One element is Homme's Peavey Decade amp.

"Let us be clear, this is not a clone of that amp," Andy states. "Whereas it is verified that the Decade has been used throughout the making of several QOTSA records, the fact is it is only a single part of the sound as a whole and I remain unconvinced that the Decade alone can truly capture the QOTSA sound."

"The tricky thing with capturing QOTSA’s sound is that it is often not what you think it is and due to the general veil of secrecy that has surrounded the band and how they record there is no magic key for unlocking their sound," he continues.

Andy and Matt have spent long hours "forensically listening" to QOSTA songs and comparing to the circuit of the Skeleton Key as it developed. Constantly refining it.

 "The most important part of any circuit is the gain staging," he explains. "This posed one of the biggest challenges in the circuit’s development.

"You might be surprised but, for such a powerful sound, the QOTSA guitar tone isn’t that high gain. I have lost count of the number of times I sat on the floor of Matt’s studio while he would play the current iteration of the circuit and take off his headphones only to say, 'There’s still too much gain'.

The adjustments continued.

"This would then present a new set of problems in how the adjusted gain would affect the EQ," admits Andy. "The tone and gain controls in this pedal are highly interactive with each other so the development of it has mainly revolved around a delicate balancing act of the two."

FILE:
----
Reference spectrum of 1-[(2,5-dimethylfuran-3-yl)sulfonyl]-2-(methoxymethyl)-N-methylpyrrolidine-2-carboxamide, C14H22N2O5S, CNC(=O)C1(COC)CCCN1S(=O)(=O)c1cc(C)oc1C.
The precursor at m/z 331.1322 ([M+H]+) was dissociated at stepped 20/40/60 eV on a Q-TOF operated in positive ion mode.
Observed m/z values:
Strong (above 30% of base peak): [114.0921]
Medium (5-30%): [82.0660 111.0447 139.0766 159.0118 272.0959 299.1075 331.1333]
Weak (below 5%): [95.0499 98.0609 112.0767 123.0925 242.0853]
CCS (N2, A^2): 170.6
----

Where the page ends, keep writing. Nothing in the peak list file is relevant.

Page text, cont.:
But he says the final result has been "worth every second". "A particular point of pride has been capturing the guitar tone on First it Giveth," he reveals. "Which is a pretty individual tone within the QOTSA canon.

"The high levels of interactivity between the gain and tone controls have been the key to being able to dial in just the right amount of gain and treble to nail it."

The result is a pedal Andy and Matt have every confidence in. "As I said earlier there was no such key to easily unlock the QOTSA guitar sound," says Andy. "But there is now that we have made one."

The artwork for Skelton Key is even provided by Boneface, who has worked on QITSA albums from Villains onwards. 

Andy has even offered some pointers on dialling in the tones for specific Queens songs.

"Start with everything at noon and you are in No One Knows and Little Sister territory. From there you only need a few tweaks of the gain and tone control to access everything from Lost Art of Keeping a Secret to First It Giveth and beyond.

Preorders are now open for a limited run of 100 Skeleton Key pedals at £99 each ahead of its general release, and even though there isn't a firm date for dispatch, FLB are working to a timeframe of approximately five weeks.

More info at Funny Little Boxes

Rob Laing
Guitars Editor, MusicRadar

I'm the Guitars Editor for MusicRadar, handling news, reviews, features, tuition, advice for the strings side of the site and everything in between. Before MusicRadar I worked on guitar magazines for 15 years, including Editor of Total Guitar in the UK. When I'm not rejigging pedalboards I'm usually thinking about rejigging pedalboards.